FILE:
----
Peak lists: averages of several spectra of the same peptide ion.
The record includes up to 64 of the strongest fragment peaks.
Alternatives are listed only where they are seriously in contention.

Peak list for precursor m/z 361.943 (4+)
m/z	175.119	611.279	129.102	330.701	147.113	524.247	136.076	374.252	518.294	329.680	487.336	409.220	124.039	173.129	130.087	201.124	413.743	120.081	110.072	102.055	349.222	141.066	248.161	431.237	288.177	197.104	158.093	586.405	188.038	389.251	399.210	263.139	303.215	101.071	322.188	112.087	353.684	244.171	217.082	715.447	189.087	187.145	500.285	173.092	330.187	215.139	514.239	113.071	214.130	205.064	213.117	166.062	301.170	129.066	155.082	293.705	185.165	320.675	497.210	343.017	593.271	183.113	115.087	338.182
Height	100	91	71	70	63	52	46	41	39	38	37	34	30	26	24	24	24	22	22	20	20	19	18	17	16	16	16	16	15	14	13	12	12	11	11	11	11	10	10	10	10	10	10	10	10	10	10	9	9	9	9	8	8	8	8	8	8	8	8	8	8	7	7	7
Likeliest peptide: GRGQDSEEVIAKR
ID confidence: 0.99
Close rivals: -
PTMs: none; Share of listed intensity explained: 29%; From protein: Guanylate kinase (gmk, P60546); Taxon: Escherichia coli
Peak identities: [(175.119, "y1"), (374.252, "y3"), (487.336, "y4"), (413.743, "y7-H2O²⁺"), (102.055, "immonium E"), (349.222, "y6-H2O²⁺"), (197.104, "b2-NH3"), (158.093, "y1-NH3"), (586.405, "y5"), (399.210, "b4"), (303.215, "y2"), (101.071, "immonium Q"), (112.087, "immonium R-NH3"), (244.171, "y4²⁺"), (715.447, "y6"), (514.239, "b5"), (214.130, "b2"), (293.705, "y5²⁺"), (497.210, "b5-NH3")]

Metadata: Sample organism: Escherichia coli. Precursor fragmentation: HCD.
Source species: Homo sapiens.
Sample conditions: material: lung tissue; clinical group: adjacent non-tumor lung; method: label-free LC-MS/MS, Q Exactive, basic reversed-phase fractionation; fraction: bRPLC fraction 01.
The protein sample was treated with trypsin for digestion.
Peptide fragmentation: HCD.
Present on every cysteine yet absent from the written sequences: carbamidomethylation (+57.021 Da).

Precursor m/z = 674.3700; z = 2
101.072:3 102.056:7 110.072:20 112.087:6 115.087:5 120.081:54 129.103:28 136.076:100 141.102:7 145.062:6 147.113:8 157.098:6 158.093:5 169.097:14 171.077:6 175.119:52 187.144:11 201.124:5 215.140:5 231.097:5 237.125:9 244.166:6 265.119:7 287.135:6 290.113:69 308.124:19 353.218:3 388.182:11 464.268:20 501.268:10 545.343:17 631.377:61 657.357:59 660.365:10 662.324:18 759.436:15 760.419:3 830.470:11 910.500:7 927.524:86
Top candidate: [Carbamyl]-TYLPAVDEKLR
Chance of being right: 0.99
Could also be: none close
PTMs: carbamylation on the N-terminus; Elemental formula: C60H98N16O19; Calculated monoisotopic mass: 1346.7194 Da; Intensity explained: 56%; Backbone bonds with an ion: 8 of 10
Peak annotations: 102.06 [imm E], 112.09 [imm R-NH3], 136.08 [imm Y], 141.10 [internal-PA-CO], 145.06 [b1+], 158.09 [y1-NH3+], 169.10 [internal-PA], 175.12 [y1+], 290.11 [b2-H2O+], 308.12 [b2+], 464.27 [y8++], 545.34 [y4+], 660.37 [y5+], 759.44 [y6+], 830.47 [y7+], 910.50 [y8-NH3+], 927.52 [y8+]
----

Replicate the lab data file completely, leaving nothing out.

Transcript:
Peak lists: averages of several spectra of the same peptide ion.
The record includes up to 64 of the strongest fragment peaks.
Alternatives are listed only where they are seriously in contention.

Peak list for precursor m/z 361.943 (4+)
m/z	175.119	611.279	129.102	330.701	147.113	524.247	136.076	374.252	518.294	329.680	487.336	409.220	124.039	173.129	130.087	201.124	413.743	120.081	110.072	102.055	349.222	141.066	248.161	431.237	288.177	197.104	158.093	586.405	188.038	389.251	399.210	263.139	303.215	101.071	322.188	112.087	353.684	244.171	217.082	715.447	189.087	187.145	500.285	173.092	330.187	215.139	514.239	113.071	214.130	205.064	213.117	166.062	301.170	129.066	155.082	293.705	185.165	320.675	497.210	343.017	593.271	183.113	115.087	338.182
Height	100	91	71	70	63	52	46	41	39	38	37	34	30	26	24	24	24	22	22	20	20	19	18	17	16	16	16	16	15	14	13	12	12	11	11	11	11	10	10	10	10	10	10	10	10	10	10	9	9	9	9	8	8	8	8	8	8	8	8	8	8	7	7	7
Likeliest peptide: GRGQDSEEVIAKR
ID confidence: 0.99
Close rivals: -
PTMs: none; Share of listed intensity explained: 29%; From protein: Guanylate kinase (gmk, P60546); Taxon: Escherichia coli
Peak identities: [(175.119, "y1"), (374.252, "y3"), (487.336, "y4"), (413.743, "y7-H2O²⁺"), (102.055, "immonium E"), (349.222, "y6-H2O²⁺"), (197.104, "b2-NH3"), (158.093, "y1-NH3"), (586.405, "y5"), (399.210, "b4"), (303.215, "y2"), (101.071, "immonium Q"), (112.087, "immonium R-NH3"), (244.171, "y4²⁺"), (715.447, "y6"), (514.239, "b5"), (214.130, "b2"), (293.705, "y5²⁺"), (497.210, "b5-NH3")]

Metadata: Sample organism: Escherichia coli. Precursor fragmentation: HCD.
Source species: Homo sapiens.
Sample conditions: material: lung tissue; clinical group: adjacent non-tumor lung; method: label-free LC-MS/MS, Q Exactive, basic reversed-phase fractionation; fraction: bRPLC fraction 01.
The protein sample was treated with trypsin for digestion.
Peptide fragmentation: HCD.
Present on every cysteine yet absent from the written sequences: carbamidomethylation (+57.021 Da).

Precursor m/z = 674.3700; z = 2
101.072:3 102.056:7 110.072:20 112.087:6 115.087:5 120.081:54 129.103:28 136.076:100 141.102:7 145.062:6 147.113:8 157.098:6 158.093:5 169.097:14 171.077:6 175.119:52 187.144:11 201.124:5 215.140:5 231.097:5 237.125:9 244.166:6 265.119:7 287.135:6 290.113:69 308.124:19 353.218:3 388.182:11 464.268:20 501.268:10 545.343:17 631.377:61 657.357:59 660.365:10 662.324:18 759.436:15 760.419:3 830.470:11 910.500:7 927.524:86
Top candidate: [Carbamyl]-TYLPAVDEKLR
Chance of being right: 0.99
Could also be: none close
PTMs: carbamylation on the N-terminus; Elemental formula: C60H98N16O19; Calculated monoisotopic mass: 1346.7194 Da; Intensity explained: 56%; Backbone bonds with an ion: 8 of 10
Peak annotations: 102.06 [imm E], 112.09 [imm R-NH3], 136.08 [imm Y], 141.10 [internal-PA-CO], 145.06 [b1+], 158.09 [y1-NH3+], 169.10 [internal-PA], 175.12 [y1+], 290.11 [b2-H2O+], 308.12 [b2+], 464.27 [y8++], 545.34 [y4+], 660.37 [y5+], 759.44 [y6+], 830.47 [y7+], 910.50 [y8-NH3+], 927.52 [y8+]